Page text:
The result was, in effect, to federalize the papers and records, placing them in a legal limbo where no one could have access. Bush Senior's presidential library is run by the Federal Government -- specifically, the National Archives And Records Administration (NARA).
But Peggy Rudd, Director and Librarian of the Texas State Library and Archives Commission, refused to accept Bush's designation of his father's library as the repository for his papers. Eventually, she procured a ruling by the Texas attorney general, making Bush's gubernatorial papers subject to the Texas Public Information Act -- whereupon they were sent to Austin for processing.
Soon, however, Texas Governor Perry -- Bush's friend and hand-picked successor -- and the new attorney general found new exceptions in the state's information law that they claim give them the keys to the relevant filing cabinets. Good luck to those seeking access.
Now it appears Bush is doing what he did in Texas, on a national level.
Gutting the 1978 Presidential Records Act
This effort began on November 1, 2001, when Bush issued Executive Order 13233. The Executive Order drew loud objections from not only historians and archivists, but also members of Congress -- who were highly critical of the Order in hearings. In the end, however, the Republican leaders quelled the grumbling, and Congress took no action.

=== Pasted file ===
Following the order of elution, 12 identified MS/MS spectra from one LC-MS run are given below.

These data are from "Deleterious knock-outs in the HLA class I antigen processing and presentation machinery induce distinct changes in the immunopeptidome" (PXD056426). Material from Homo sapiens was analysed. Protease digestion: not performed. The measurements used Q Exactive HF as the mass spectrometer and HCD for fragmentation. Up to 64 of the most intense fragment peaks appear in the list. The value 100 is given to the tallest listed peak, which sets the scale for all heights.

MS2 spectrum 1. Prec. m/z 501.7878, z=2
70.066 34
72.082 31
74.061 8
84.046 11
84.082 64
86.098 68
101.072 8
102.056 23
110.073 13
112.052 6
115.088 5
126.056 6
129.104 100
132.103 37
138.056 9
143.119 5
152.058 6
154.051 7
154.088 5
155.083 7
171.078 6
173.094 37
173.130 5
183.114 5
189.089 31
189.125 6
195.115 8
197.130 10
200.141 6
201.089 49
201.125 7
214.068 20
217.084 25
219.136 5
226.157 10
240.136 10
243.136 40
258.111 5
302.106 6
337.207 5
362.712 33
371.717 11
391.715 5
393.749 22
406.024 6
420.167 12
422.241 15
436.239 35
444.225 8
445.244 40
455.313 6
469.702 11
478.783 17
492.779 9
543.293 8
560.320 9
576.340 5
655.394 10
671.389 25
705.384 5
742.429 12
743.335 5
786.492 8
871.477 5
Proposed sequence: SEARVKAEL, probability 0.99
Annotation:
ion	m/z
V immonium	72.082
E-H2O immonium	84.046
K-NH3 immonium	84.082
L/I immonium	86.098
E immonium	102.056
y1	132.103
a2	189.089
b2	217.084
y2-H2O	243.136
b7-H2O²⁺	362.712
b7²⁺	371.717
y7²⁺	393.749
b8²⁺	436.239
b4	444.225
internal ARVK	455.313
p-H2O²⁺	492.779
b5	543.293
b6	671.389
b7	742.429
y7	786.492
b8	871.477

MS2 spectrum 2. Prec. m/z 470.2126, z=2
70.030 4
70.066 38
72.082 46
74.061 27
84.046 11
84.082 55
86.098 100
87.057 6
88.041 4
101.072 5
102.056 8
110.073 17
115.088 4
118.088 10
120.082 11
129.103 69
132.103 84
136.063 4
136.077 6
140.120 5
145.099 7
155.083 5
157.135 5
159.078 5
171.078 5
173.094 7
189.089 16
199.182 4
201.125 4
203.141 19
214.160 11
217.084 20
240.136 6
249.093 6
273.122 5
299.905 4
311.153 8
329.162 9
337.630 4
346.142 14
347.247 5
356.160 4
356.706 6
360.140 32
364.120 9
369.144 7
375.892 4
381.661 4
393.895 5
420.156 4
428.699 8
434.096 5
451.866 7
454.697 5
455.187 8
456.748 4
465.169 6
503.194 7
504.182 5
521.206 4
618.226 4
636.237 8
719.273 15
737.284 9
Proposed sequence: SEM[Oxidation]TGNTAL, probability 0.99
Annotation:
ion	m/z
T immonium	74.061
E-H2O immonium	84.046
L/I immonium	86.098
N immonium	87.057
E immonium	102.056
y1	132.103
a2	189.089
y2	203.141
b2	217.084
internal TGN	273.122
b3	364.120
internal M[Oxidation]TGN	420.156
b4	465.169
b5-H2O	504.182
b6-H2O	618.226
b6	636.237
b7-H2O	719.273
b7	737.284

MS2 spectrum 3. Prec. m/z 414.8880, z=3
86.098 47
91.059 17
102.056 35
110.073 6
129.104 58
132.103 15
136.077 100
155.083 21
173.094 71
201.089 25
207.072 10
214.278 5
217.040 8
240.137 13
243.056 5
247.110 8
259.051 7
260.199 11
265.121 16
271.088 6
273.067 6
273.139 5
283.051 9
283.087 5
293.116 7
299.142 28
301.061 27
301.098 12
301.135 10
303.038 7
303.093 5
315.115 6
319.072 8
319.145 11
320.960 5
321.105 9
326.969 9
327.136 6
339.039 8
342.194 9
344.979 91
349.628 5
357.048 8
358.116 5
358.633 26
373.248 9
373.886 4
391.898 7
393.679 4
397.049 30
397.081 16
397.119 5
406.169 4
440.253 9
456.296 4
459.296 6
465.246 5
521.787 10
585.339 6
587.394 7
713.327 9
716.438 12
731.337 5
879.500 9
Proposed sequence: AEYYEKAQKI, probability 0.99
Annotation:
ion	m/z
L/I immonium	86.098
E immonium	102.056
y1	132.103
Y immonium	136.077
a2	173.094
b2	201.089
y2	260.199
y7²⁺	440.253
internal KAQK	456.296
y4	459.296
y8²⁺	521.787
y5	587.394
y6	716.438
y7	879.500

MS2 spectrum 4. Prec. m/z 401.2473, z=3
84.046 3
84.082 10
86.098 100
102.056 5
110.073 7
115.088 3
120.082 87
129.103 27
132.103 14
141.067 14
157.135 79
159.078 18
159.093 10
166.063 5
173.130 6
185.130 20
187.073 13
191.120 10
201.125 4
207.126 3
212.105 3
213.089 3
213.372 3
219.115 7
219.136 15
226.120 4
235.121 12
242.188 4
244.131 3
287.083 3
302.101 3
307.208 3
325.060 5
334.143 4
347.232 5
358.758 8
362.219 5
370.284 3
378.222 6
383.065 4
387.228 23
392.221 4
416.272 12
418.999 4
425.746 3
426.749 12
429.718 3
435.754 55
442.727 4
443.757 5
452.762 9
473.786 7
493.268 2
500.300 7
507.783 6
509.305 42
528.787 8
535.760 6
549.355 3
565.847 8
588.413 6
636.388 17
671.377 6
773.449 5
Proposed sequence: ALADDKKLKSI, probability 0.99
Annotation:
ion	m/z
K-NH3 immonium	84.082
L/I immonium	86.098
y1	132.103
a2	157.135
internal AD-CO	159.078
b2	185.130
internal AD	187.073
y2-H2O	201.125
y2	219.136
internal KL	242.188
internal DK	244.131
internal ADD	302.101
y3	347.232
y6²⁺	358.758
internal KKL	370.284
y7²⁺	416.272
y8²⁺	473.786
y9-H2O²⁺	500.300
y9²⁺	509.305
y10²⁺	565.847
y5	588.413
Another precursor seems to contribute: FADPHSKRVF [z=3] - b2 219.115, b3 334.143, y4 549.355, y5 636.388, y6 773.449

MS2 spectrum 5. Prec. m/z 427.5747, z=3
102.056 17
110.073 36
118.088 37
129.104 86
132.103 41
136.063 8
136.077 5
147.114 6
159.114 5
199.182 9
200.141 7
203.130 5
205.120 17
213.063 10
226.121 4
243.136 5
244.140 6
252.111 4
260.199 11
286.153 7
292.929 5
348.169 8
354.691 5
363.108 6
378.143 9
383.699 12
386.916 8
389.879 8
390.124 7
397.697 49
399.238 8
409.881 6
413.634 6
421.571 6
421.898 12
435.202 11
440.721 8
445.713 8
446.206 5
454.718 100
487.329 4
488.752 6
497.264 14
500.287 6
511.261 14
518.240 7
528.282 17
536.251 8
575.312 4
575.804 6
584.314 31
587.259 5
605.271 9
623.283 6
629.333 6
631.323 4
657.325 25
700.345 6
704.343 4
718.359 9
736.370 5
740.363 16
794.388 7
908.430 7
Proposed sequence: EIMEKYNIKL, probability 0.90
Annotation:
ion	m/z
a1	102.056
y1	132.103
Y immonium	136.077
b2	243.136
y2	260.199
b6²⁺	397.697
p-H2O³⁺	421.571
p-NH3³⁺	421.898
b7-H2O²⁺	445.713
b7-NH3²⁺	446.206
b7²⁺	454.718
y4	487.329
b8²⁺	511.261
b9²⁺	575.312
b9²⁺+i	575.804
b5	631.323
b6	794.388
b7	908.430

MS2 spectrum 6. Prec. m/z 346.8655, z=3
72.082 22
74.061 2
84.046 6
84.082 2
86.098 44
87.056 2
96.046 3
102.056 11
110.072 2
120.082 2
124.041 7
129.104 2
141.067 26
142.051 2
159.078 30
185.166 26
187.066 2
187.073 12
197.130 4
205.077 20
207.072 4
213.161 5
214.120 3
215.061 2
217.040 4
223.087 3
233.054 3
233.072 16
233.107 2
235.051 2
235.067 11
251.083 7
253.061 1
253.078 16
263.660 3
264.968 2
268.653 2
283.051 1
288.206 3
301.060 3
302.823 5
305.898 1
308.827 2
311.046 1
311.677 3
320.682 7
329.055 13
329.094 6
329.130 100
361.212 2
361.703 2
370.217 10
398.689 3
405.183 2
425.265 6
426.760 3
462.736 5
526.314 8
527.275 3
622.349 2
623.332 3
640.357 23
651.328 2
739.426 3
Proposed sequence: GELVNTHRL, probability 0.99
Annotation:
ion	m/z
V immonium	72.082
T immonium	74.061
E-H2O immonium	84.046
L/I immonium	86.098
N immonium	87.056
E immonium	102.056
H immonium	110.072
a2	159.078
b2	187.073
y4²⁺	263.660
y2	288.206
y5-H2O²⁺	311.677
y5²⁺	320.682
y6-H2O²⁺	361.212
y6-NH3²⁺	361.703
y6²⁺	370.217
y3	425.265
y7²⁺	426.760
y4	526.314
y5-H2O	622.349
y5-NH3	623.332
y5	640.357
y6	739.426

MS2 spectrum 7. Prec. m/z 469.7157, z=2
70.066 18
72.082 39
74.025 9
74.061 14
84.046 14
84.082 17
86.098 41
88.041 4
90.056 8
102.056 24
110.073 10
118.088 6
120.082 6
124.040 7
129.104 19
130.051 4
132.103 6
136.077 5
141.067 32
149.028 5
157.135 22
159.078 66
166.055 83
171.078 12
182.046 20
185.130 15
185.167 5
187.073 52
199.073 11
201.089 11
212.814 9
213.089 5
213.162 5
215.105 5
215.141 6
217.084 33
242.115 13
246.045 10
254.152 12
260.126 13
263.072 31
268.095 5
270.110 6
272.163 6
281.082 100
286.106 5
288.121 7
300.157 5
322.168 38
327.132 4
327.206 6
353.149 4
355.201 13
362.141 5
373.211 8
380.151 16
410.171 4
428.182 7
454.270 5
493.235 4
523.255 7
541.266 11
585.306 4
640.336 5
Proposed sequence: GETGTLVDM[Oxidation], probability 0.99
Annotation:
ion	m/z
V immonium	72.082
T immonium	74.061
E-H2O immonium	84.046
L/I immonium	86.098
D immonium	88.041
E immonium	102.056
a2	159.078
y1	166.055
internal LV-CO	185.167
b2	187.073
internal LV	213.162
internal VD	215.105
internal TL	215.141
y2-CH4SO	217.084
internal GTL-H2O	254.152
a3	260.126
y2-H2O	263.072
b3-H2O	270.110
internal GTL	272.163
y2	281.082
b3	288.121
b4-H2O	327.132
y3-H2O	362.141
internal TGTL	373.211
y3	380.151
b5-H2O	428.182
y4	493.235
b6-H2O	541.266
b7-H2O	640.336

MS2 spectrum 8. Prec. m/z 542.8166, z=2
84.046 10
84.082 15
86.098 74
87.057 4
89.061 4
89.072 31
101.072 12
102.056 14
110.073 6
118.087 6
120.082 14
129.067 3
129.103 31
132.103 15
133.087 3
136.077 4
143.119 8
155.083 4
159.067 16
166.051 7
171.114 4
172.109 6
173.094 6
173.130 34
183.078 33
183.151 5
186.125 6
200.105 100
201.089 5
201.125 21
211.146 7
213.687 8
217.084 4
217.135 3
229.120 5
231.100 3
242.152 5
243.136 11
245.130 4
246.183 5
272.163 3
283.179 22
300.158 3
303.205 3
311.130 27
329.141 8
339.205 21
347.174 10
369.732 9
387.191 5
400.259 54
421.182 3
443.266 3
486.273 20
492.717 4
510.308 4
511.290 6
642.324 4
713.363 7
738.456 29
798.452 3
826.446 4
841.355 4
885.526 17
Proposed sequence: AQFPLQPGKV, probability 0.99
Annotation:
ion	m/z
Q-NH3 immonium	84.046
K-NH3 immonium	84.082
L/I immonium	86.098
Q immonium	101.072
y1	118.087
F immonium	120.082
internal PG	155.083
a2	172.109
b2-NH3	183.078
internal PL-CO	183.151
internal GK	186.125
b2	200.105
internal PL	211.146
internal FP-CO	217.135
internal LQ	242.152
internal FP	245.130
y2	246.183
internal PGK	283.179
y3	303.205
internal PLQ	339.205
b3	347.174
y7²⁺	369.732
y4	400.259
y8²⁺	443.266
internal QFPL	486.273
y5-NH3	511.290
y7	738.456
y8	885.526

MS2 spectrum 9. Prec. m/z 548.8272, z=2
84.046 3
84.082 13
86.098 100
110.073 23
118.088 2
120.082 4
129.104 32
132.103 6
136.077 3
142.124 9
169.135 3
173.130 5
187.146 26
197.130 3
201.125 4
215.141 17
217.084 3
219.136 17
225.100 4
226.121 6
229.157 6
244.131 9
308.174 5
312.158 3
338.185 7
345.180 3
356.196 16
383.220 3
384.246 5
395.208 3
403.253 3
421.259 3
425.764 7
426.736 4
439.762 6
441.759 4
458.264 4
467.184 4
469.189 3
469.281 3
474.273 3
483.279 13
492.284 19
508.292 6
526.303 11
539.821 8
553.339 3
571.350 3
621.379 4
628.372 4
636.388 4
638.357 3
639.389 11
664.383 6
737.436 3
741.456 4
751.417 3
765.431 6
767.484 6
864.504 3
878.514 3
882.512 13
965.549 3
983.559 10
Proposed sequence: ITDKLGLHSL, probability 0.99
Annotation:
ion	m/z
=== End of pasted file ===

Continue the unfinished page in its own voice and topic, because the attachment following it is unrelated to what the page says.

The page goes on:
The Executive Order gutted prior law -- specifically, the 1978 Presidential Records Act. The Order granted all former presidents, as well as any persons selected by them, an unprecedented authority to invoke executive privilege to block release of their records. In addition, it granted the power to invoke executive privilege to present and former vice-presidents as well.
Moreover, it shifts the burden to the requester to establish why he or she seeks the presidential records. (In contrast, the 1978 law properly put the burden on the former president who seeks to withhold them.) And Bush's Order empowers a current president to block release of a former president's records even when the former president wishes to release them. Finally, it makes the Department of Justice available to represent, in litigation, any incumbent or former president seeking to withhold information.
The public interest group Public Citizen filed a complaint in the U.S. District Court for the District of Columbia. Both sides have filed for summary judgment. So far, the court has not ruled.
Bush should lose the suit. A President should not be able to overturn a statute with an Executive Order -- especially when he is doing so in a self-interested bid to protect the secrecy of his own records.
Bush's Move To Appoint A New Archivist Again Ignores The Law